Runners out there can still complain about the lack of GPS, and as with the first-gem Moto 360, the heart rate sensor is only really good for measuring your pulse while you’re not moving too much. Trying it out at the gym, the results just aren’t accurate when you’re moving your arms.

This is despite a subtle tweak to the design. From using an array of tiny little pinprick green LEDs, the Moto 360 (2015) has a little diffuser ring that spreads out the green light a bit. It’s still not in the same class as the Apple Watch’s sensor, though.

Another year, same problems

Another year, same problems

The problem with the Moto 360 (2015) is that while its look and comfort make a great first impression, after a week’s use you get the feeling that the most serious problems with the first watch haven’t really been addressed. The battery life is still pants, the screen struggles out on bright days even with the ambient light sensor on-board and with the heart rate sensor only designed to offer accuracy while you’re still, it hasn’t really upped the fitness game either.

The funny bit about that last point is that the new Moto 360 still tries. Like the Apple Watch, the heart rate sensor takes intermittent readings to keep a tally of how long you’ve done heart-rate-elevating exercise each day. However, I found it to be very generous thanks to the sensor’s struggle to really nail down your heart rate while your arms are moving about. It’s all a bit silly, really.

Some of you will also hate that the Moto 360 (2015) still has the little screen cut-out at the bottom. While I don’t like the idea that Motorola still hasn’t managed to sort this out, I’ll admit It stopped bothering me after the first day or so’s use. Some watch faces make it far more obvious than others, though, and if you’re after a natural-ish watch look the LG Urbane and Huawei Watch are better picks.

Motorola Moto 360 (2015) verdict

Motorola Moto 360 (2015) verdict

Look and feel were never big issues with the Moto 360, but Motorola has done its best to make them even better in this second-generation smartwatch. This watch is a stunner, and its default leather strap feels great too.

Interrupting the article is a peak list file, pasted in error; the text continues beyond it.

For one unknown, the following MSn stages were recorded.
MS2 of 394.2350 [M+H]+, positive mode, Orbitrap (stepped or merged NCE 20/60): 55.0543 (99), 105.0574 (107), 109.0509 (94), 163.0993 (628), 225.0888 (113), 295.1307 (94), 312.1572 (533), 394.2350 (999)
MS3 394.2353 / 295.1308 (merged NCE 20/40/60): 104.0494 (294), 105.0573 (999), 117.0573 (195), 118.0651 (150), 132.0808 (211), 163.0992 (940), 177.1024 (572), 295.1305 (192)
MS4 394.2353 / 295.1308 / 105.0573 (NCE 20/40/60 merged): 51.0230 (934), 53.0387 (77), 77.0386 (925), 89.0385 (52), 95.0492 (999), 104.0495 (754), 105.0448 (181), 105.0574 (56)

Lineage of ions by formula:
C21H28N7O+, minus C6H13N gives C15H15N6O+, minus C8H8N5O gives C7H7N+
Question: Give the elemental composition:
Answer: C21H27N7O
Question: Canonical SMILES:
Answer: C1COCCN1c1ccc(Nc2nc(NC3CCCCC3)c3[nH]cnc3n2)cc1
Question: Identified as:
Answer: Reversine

It’s just a shame that Motorola hasn’t really improved the screen or battery life enough. With an LCD display rather than an OLED, one issue feeds into the other, too.

The design may make it appear more natural on your wrist than an Apple Watch, but it still feels as though we’re trudging through an awkward ‘growing pains’ period for smartwatches. One where they haven’t yet figured out what they’re best at. The new Moto 360 delivers on a surface level, but it’s found wanting once you begin to live with it.

Wrist assessmentThe top 10 smartwatches

Tech specs

Screen 1.56in 360 x 330 IPS LCD (or 1.37in)
CPU Snapdragon 400 1.2GHz
Storage 4GB
Software Android Wear
Battery Life 400mAh (300mAh in small version)

Stuff Says…

Score: 3/5

Great looks get even better, but the screen and battery life haven’t improved enough.

Good Stuff

Looks and feels great

Large and small versions available

Wireless charge dock is neat

Bad Stuff

24-hour battery life gets old quick

Screen visibility issues outdoors

Limited HR sensor accuracy

Profile image of Andrew Williams Andrew Williams


Andrew is a freelance journalist for Stuff and has been writing, reviewing and ranting about technology since 2007.